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When circumstances change or when new facts emerge, a leader must be entirely willing to change direction, on a dime if necessary, to go 180 degrees from what he said or decided yesterday, and then to be equally enthusiastic about the new direction. Leaders must not be doctrinaire, which I define as hewing to a particular line of thought even after it has been shown to be inadequate to the task. “Do I contradict myself? Very well then, I contradict myself,” Walt Whitman wrote. And, as Emerson once famously said, “A foolish consistency is the hobgoblin of little minds.”

Consistency is important; “foolish consistency” by which I take Emerson to mean unreasonable and doctrinaire consistency, isn’t worth much.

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The willingness to change one’s mind when new information is added to the equation is, I’ve found, part of what defines good leadership. It is quite reasonable and not at all dilatory to reverse yourself: the basis on which you made the decision yesterday has either been shown to have been incomplete, or the equation has now been altered by the advent of better information and so you change your mind.

People whose leadership styles I admire, such as Bob Kerrey, a former senator and current president of The New School, now and then made a decision and chose a direction, and sometime later, decided to do the opposite and were just as enthusiastic about the new direction.

Actually, one of the reasons that people such as Bob and myself have very little difficulty in making decisions in the first place is because we understand ourselves to be ready, willing, and able to reverse those decisions, with no embarrassment, should the need to do so arise because additional facts have come to our attention.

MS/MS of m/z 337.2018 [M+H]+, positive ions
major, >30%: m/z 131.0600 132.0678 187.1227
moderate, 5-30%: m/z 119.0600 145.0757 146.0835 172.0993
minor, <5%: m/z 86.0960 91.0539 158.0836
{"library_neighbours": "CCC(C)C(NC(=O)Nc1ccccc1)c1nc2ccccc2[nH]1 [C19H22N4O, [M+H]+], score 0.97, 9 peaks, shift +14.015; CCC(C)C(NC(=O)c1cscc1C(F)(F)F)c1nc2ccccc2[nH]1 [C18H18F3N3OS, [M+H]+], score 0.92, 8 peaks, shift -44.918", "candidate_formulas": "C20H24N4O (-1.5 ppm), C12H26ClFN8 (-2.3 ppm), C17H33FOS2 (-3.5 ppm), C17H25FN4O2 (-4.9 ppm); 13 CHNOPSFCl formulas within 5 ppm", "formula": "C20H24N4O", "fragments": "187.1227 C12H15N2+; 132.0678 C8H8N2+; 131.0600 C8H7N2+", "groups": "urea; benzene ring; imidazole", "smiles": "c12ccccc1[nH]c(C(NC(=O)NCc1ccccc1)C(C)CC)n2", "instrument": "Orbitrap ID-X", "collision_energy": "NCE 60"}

I never thought of myself as a dentist, but some colleagues in Tishman Realty and Construction have described me that way. I found out what they mean: that during in-house sessions I ask questions of them, and keep on asking questions, until I am certain that they have the answers I “drill down” until I reach the level at which they may not have completely thought out their answers, and sometimes, thereby, I reveal to them, and to myself, the weakness of our logic or evidence. I am then able to send them back to do more homework or re-examine the suppositions on which they based their recommendations. I’m perfectly willing to take, as a colleague’s reason, that his gut tells him this is the right direction, but I want to understand his reasons insofar as it is possible to explain them. One of my most-asked questions, my colleagues tell me, is “What are you trying to accomplish?”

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